BSB: We Take A Look Back At Britain’s Neil Hodgson’s Varied And Successful Motorcycle Racing Career.

Published on February 5, 2021
By Dawn Hammersley

Veteran Retired Motorcycle Racer Neil Hodgson Has A Broad Repertoire Of Racing History Spanning Over 18 Years.

Burnley born retired motorcycle racer Neil Hodgson has had a vast racing career spread over various championships. Neil was six-years-old when he had his first taste for motorcycles; riding his brother’s bike around playing fields close to their Grandparents house.

From 1982 to 1989 Neil decided to race in the School Boy Motorcross Series. He was voted rider of the year in seasons 1986 and 1987. In 1990 he took the leap up-to road racing, his first win was at The Three sisters meeting. By 1992 he moved to the 125cc International Supercup Championship and became British National 125cc Champion aged just 18. In 1994 he was selected by HRC Honda as one of the only five officially supported riders in the 125cc World Championship with the Burnett Team and he also rode the final two races in 500 Grand Prix on a Yamaha with Shell Harris Grand Prix. In 1995 he did a full season of 500 Grand Prix racing with the World Champion Motorsports ROC-Yamaha.

The Lancashire rider moved into the World Superbike Championship in 1996, where he stayed for three-years, riding for Ducati then moving on to Fuchs Kawasaki. It’s fair to say it was a frustrating three-year spell in the Championship, his best Championship place finish was ninth in 1997, his first podium finish came at Laguna Seca Raceway in 1996.

Hodgson, Czech SBK 1996

Neil returned to the British Superbike Paddock in 1999 with GSE Racing. His team-mate for the season was Australian rider Troy Bayliss; who went on to win the Championship Title that year. The following season was one of the most gripping seasons of British superbikes, Neil had a season-long battle with fellow rider Chris Walker. The championship came down to the final race of the season at Donington Park, it looked like Walker was set to take the title but with just five laps to go Walker’s engine blew-up allowing Neil to take the Championship title.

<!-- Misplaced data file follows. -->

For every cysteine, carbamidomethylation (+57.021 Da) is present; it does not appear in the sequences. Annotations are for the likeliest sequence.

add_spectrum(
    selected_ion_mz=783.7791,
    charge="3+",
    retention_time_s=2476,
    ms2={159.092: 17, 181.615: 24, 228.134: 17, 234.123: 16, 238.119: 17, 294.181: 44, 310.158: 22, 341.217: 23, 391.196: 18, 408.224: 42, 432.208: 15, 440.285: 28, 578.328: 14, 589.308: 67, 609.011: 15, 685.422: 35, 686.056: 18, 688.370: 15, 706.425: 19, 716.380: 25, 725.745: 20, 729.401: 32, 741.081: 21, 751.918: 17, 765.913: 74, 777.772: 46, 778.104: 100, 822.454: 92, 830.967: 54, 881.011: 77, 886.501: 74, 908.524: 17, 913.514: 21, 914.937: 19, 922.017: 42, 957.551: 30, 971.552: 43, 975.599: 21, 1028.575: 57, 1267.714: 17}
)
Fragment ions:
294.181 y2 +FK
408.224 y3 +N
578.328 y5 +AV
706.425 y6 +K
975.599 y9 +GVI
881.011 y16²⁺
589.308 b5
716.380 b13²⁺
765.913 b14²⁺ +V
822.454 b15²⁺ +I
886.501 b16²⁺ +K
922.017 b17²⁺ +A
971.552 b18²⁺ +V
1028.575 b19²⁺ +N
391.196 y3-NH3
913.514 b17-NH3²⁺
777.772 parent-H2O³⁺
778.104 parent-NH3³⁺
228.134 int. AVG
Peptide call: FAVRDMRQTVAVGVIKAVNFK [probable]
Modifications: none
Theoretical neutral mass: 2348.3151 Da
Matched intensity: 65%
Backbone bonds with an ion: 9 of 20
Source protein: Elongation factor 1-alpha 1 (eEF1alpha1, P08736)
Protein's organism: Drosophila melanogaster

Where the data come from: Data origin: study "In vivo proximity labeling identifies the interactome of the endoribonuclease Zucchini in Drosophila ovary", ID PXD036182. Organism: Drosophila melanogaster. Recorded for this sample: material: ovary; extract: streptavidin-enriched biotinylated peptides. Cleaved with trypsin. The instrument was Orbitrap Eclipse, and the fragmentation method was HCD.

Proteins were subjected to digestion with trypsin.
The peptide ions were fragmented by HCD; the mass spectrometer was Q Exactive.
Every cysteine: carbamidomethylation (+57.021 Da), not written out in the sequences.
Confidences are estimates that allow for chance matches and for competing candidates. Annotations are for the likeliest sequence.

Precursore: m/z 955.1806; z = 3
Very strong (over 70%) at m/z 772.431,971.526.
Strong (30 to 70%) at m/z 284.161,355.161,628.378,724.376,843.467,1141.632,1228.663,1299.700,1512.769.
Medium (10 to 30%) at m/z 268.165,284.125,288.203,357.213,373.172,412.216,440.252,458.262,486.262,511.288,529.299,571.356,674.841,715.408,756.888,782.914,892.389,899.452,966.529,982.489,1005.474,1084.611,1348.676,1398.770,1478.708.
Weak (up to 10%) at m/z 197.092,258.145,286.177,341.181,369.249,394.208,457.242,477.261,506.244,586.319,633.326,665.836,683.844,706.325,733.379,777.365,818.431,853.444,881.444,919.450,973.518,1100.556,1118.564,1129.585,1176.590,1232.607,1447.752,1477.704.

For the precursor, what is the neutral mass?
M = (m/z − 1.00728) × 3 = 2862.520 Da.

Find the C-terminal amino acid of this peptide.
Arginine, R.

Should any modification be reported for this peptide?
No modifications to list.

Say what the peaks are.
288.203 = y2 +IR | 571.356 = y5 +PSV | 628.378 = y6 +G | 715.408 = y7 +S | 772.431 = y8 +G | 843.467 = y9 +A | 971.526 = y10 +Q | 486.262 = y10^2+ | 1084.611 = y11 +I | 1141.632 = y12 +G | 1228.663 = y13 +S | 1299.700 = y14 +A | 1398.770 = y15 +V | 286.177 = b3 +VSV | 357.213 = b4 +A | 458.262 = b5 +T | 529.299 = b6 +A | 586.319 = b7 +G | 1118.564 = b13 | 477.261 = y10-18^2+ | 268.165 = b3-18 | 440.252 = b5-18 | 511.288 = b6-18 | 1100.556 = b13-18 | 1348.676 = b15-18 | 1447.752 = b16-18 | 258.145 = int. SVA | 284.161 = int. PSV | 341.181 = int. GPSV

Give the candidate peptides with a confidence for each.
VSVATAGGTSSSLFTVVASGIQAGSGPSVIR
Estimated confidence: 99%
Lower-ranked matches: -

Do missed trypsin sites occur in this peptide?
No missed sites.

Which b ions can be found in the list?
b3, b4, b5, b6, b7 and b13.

The up most memorable race of Neil’s career was at Oulton Park in 2000, where he started the race in last position on the grid due to his bike stalling, he ended up winning the race in spectacular fashion, much to the amazement of his fellow riders and the crowd!

He then made the step back up to World Superbike in 2001 riding a Ducati, he won a race and finished the season in fifth place. The following year he finished the season in third place. 2003 saw Neil take the World Superbike Championship title, winning a season total of 13 races.

In 2004 Neil and his former team-mate Rubén Xaus made the leap up to the Moto Grand Prix Championship. Unfortunately for Neil he never felt like he had the bike set up that he wanted and finished the season in a disappointing 17th place. He decided not to return to the Moto Grand Prix paddock and headed to America for the AMA Superbike Championship, where he stayed until 2009, his best season was in 2006; finishing in fifth place in the championship riding a Ducati 999.

The then aged 36-year-old made the decision to return to the British Superbike Series in 2010 riding for Motorpoint Yamaha. Unfortunately Neil announced his retirement from competitive motorbike racing on the 22nd April due to a shoulder injury he picked up in a motorcross accident.

Now at the age of 47 Neil keeps himself busy working as a Motorcycle racing commentator and TV studio pundit, he is also an ambassador for Ducati Motorcycles and is a track day instructor at various race circuits.

Featured Images:, Alchetron,, LFGSS.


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